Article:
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Resume Jump Shot: The Kenny Sailors Story is a movie starring Kenny Sailors, Stephen Curry, and Kevin Durant. Jump Shot uncovers the inspiring true story of Kenny Sailors, the proclaimed developer of the modern day jump shot in basketball; genre Documentary; writer Jacob Hamilton, Thaddeus D. Matula; 2019; Jump Shot: The Kenny Sailors story 4.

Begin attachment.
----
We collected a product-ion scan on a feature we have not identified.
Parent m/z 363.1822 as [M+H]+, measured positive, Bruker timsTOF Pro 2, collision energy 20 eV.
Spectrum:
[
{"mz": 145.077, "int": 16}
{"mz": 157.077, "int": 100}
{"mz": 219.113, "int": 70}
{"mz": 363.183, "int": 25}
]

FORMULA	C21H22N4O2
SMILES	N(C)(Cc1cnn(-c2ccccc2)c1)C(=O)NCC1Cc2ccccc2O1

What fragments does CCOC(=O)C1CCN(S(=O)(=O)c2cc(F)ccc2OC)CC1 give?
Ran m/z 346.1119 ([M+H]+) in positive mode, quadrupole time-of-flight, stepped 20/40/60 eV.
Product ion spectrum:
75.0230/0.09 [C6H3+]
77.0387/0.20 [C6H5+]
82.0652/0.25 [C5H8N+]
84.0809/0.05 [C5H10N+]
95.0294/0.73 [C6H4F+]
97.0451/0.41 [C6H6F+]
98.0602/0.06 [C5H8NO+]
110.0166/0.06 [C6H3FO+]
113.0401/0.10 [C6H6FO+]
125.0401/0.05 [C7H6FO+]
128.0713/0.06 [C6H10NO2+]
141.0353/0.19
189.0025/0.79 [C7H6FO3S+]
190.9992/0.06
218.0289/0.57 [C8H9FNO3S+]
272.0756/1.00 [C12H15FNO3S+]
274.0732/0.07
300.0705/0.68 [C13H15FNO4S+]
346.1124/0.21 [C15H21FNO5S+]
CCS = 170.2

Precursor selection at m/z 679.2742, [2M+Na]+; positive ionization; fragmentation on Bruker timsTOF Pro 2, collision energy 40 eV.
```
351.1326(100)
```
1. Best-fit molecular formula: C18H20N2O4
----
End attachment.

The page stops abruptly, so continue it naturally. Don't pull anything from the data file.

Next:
Wyoming basketball star Kenny Sailors, considered by many to have originated the jump shot, in 2012. (Michael Smith/AP) Kenny Sailors, a two-time all-American who led the University of Wyoming to the 1943 NCAA basketball championship and who is often considered the first player to develop the modern jump shot, died Jan. 30 at an assisted-living center in Laramie, Wyo. He was 95. His death was announced by the university. The cause was not disclosed. Mr. Sailors was a 5-foot-10 Wyoming farm boy who, untutored and practicing with his brother underneath a windmill, developed an athletic, innovative style of basketball at a time when most players never left their feet. Yet he was a forgotten star, as younger generations of athletes found glory on the strength of the shot that he perfected in a remote time and place before the age of videotape. Sailors was a brilliant ballhandler, but his greatest contribution to the sport was almost accidental, as he taught himself to soar high in the air and release a pinpoint shot at the peak of his jump. Other players and fans were shocked by his audacity. Kenny Sailors in 1950 as a member of the NBAs original Denver Nuggets. (AP/AP) Revolutionary for its time, the jump shot later became universal throughout all levels of basketball, the signature of such latter-day stars as Jerry West, Michael Jordan and Stephen Curry. “Nothing has ever changed a sport like the jump shot changed basketball, ” Hall of Fame coach Bob Knight said in a documentary promoting Mr. Sailors for the Naismith Memorial Basketball Hall of Fame. “Nobody in my lifetime has done anything to raise the sport to the level of popularity that he did. ” Mr. Sailors first gained national attention in 1941, when his Wyoming Cowboys appeared at New Yorks Madison Square Garden against top teams from the East. “Most of us came off farms or ranches, ” he told the New York Daily News in 2014. “Had never been outside of Wyoming before. We got to ride on the train. First time we ever rode on a train, most of us. ” But on the basketball court, Mr. Sailors had something that even New York City had never seen. “He jumped up higher than all the defenders, and he shot it one-handed, ” Jack Rose, a spectator at some of those early games at Madison Square Garden, told in 2015. “Wed never seen anything like it. We all looked at each other like, ‘What was that? ” As a junior at Wyoming, Mr. Sailors led his Cowboys to the 1943 NCAA championship, scoring 16 points in the title game, a 46-34 victory over Georgetown. He was the only player from either team to score in double figures and was named the tournaments outstanding player. “His ability to dribble through and around any type of defense was uncanny, ” the New York Times reported, “just as was his electrifying one-handed shot. ” A week earlier, St. Johns had won the National Invitation Tournament, which was considered more prestigious than the NCAA Tournament at the time. In a benefit for the Red Cross, Wyoming met St. Johns in a showdown to prove which team was the king of college basketball. The Cowboys prevailed in overtime, 52-47. Wyoming finished the season with a record of 31-2, claiming its first and only national basketball championship. Sailors was named a first-team all-American and player of the year. Three years later, after Mr. Sailors had returned to college from the Marine Corps, Life magazine photographer Eric Schaal caught him in classic midair form, and the image was circulated nationwide. Most people had never seen a jump shot before, and it soon caught on with players throughout the country. Sailors developed his shot when he was about 13, while playing against his older brother at their farm near tiny Hillsdale, Wyo. (population 47. “My brother Bud was five years older than me and he was 6-foot-5, ” Mr. Sailors told last year. “I was only about 5-8 at the time, and I couldnt even get a shot off over him, let alone make a basket. Hed swat it back in my face every time. ” His only solution was to leap in the air and shoot the ball over his brothers outstretched arms. The jump shot was born out of necessity, Mr. Sailors recalled in 2014, in those games against his brother. “I shot the ball, I dont know how, maybe I just threw it at the basket, ” he told the Daily News. “But nevertheless it went in. And he said, ‘Kenny, thats a good shot, if you can develop it. ” Other players have been cited as early innovators of the jump shot, including Stanfords Hank Luisetti in the 1930s, but basketball historian Jerry Krause and John Christgau, author of “ The Origins of the Jump Shot ” (1999) concluded that the purest form of the jump shot was pioneered by Mr. Sailors. Only he had a jump shot that todays fans would recognize, as he leapt straight up, directly facing the basket, his elbow cocked at a 90-degree angle, followed by a delicate one-handed release of the ball. “What I found, ” Krause told, “was that a lot of guys shot some variation of a jump shot, a running shot off one foot or what have you. But Kennys shot is the shot we see today. Was he the first? I dont think anyone could ever say that for certain. But what you can say, and Im very comfortable saying this, is that Kenny was the first player to really develop the jump shot and use it consistently. The jump shot we see today is Kennys shot. ” Kenneth L. Sailors was born Jan. 14, 1921, in Bushnell, Neb. His father died at a young age, Mr. Sailors said, and he grew up with his mother, brother and sister near Hillsdale, in southeastern Wyoming. When his brother was offered a basketball scholarship to the University of Wyoming, the family moved to Laramie. In high school, Mr. Sailors was an all-state basketball player and also starred in football and track, winning the state championship in the long jump. He was an exceptional jumper, with a vertical leap of more than three feet, but many people were confused by his un­or­tho­dox style, and some coaches tried to get him to abandon the jump shot. But he knew that, at 5-feet-10, the only way he could stand out in basketball was to keep jumping. After Wyomings national championship season in 1943, Mr. Sailors spent two years as a Marine Corps officer during World War II. He returned for a final collegiate season in 1945-46, winning all-American honors again as he led Wyoming to a 22-4 record. He then played with seven teams during five years of professional basketball in the early days of the National Basketball Association. He had his finest season in 1949-50 with the original Denver Nuggets, averaging 17. 3 points a game. After his basketball career, Mr. Sailors lived near Jackson Hole, Wyo., where he had a ranch and a business as an outdoors guide. He served one term in the Wyoming legislature but was unsuccessful in several bids for Congress. In 1964, he moved to Alaska and lived in a log cabin 200 miles north of Anchorage, where he led hunting and fishing trips and coached basketball for more than 30 years. He later moved to Idaho before returning to Wyoming. His wife of 59 years, the former Marilynne Corbin, died in 2002. Two daughters also preceded him in death. Survivors include a son; eight grandchildren; 12 great-grandchildren; and one great-great-grandchild. In 2012, Mr. Sailors was inducted into the National Collegiate Basketball Hall of Fame in Kansas City, Mo. but he has yet to gain admission to the Naismith Memorial Basketball Hall of Fame in Springfield, Mass., his sports foremost shrine. Knight and other experts consider his omission one of the most glaring injustices in basketball history.